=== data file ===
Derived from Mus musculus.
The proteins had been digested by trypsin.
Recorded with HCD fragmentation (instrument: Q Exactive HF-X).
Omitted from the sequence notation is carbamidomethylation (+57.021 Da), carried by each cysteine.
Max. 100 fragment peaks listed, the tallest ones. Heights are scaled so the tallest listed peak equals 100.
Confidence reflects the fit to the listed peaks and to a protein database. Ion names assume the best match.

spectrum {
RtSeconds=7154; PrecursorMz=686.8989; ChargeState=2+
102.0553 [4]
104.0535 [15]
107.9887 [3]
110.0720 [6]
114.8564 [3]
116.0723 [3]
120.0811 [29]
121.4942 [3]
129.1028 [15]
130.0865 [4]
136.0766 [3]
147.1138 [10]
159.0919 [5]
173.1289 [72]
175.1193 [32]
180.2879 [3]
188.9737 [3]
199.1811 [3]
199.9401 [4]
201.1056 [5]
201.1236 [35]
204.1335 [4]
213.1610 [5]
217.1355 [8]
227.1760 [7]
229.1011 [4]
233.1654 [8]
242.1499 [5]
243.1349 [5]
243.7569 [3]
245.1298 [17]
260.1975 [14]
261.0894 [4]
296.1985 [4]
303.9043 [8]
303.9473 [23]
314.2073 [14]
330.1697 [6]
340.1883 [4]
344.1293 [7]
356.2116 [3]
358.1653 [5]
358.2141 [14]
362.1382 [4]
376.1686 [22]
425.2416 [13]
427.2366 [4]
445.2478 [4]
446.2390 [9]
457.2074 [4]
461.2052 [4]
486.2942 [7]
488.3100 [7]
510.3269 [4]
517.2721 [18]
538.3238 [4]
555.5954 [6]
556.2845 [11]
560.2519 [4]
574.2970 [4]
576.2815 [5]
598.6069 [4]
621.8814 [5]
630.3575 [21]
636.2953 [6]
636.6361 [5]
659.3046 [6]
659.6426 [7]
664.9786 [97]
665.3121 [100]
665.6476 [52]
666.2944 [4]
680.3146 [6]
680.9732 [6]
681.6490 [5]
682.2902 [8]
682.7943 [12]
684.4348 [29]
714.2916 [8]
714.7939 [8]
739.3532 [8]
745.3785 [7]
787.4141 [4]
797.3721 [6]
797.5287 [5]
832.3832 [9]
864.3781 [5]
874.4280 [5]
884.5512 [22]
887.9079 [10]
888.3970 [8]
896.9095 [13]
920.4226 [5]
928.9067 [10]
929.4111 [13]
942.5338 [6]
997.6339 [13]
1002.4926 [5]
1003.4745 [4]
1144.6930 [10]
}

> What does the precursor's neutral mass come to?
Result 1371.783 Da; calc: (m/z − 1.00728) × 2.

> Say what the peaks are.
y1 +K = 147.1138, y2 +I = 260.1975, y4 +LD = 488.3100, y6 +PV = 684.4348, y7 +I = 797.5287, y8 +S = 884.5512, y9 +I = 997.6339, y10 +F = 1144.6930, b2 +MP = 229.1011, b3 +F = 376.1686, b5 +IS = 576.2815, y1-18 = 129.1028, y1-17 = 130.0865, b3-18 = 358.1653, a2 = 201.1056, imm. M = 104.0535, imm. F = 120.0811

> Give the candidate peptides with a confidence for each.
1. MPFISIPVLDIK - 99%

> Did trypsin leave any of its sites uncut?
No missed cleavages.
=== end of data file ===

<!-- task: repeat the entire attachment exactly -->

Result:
Derived from Mus musculus.
The proteins had been digested by trypsin.
Recorded with HCD fragmentation (instrument: Q Exactive HF-X).
Omitted from the sequence notation is carbamidomethylation (+57.021 Da), carried by each cysteine.
Max. 100 fragment peaks listed, the tallest ones. Heights are scaled so the tallest listed peak equals 100.
Confidence reflects the fit to the listed peaks and to a protein database. Ion names assume the best match.

spectrum {
RtSeconds=7154; PrecursorMz=686.8989; ChargeState=2+
102.0553 [4]
104.0535 [15]
107.9887 [3]
110.0720 [6]
114.8564 [3]
116.0723 [3]
120.0811 [29]
121.4942 [3]
129.1028 [15]
130.0865 [4]
136.0766 [3]
147.1138 [10]
159.0919 [5]
173.1289 [72]
175.1193 [32]
180.2879 [3]
188.9737 [3]
199.1811 [3]
199.9401 [4]
201.1056 [5]
201.1236 [35]
204.1335 [4]
213.1610 [5]
217.1355 [8]
227.1760 [7]
229.1011 [4]
233.1654 [8]
242.1499 [5]
243.1349 [5]
243.7569 [3]
245.1298 [17]
260.1975 [14]
261.0894 [4]
296.1985 [4]
303.9043 [8]
303.9473 [23]
314.2073 [14]
330.1697 [6]
340.1883 [4]
344.1293 [7]
356.2116 [3]
358.1653 [5]
358.2141 [14]
362.1382 [4]
376.1686 [22]
425.2416 [13]
427.2366 [4]
445.2478 [4]
446.2390 [9]
457.2074 [4]
461.2052 [4]
486.2942 [7]
488.3100 [7]
510.3269 [4]
517.2721 [18]
538.3238 [4]
555.5954 [6]
556.2845 [11]
560.2519 [4]
574.2970 [4]
576.2815 [5]
598.6069 [4]
621.8814 [5]
630.3575 [21]
636.2953 [6]
636.6361 [5]
659.3046 [6]
659.6426 [7]
664.9786 [97]
665.3121 [100]
665.6476 [52]
666.2944 [4]
680.3146 [6]
680.9732 [6]
681.6490 [5]
682.2902 [8]
682.7943 [12]
684.4348 [29]
714.2916 [8]
714.7939 [8]
739.3532 [8]
745.3785 [7]
787.4141 [4]
797.3721 [6]
797.5287 [5]
832.3832 [9]
864.3781 [5]
874.4280 [5]
884.5512 [22]
887.9079 [10]
888.3970 [8]
896.9095 [13]
920.4226 [5]
928.9067 [10]
929.4111 [13]
942.5338 [6]
997.6339 [13]
1002.4926 [5]
1003.4745 [4]
1144.6930 [10]
}

> What does the precursor's neutral mass come to?
Result 1371.783 Da; calc: (m/z − 1.00728) × 2.

> Say what the peaks are.
y1 +K = 147.1138, y2 +I = 260.1975, y4 +LD = 488.3100, y6 +PV = 684.4348, y7 +I = 797.5287, y8 +S = 884.5512, y9 +I = 997.6339, y10 +F = 1144.6930, b2 +MP = 229.1011, b3 +F = 376.1686, b5 +IS = 576.2815, y1-18 = 129.1028, y1-17 = 130.0865, b3-18 = 358.1653, a2 = 201.1056, imm. M = 104.0535, imm. F = 120.0811

> Give the candidate peptides with a confidence for each.
1. MPFISIPVLDIK - 99%

> Did trypsin leave any of its sites uncut?
No missed cleavages.